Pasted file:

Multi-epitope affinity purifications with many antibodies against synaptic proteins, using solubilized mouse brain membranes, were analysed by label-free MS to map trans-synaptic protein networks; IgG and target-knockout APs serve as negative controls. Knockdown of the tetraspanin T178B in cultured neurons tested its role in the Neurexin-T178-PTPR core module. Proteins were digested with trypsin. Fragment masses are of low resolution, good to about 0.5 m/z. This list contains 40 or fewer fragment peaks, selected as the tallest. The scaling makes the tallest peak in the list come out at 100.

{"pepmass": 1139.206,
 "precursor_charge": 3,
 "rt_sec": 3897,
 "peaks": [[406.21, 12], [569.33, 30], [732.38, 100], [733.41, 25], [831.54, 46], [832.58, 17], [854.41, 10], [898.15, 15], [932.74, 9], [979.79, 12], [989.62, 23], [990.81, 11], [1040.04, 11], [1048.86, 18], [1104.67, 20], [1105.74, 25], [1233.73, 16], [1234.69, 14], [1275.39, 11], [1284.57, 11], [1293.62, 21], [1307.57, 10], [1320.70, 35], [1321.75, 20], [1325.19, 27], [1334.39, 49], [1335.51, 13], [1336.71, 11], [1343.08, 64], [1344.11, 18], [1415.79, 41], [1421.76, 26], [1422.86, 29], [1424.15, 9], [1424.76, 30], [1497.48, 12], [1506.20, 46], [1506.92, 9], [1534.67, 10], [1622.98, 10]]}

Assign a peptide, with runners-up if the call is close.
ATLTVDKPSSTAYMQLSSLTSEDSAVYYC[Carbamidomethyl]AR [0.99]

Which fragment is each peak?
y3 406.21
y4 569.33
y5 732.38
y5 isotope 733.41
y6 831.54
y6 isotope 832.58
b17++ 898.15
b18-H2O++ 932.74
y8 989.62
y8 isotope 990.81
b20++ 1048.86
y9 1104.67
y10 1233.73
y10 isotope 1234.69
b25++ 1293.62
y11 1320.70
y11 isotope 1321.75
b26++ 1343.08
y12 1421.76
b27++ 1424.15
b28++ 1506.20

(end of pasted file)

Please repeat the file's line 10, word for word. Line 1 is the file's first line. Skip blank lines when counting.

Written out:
y4 569.33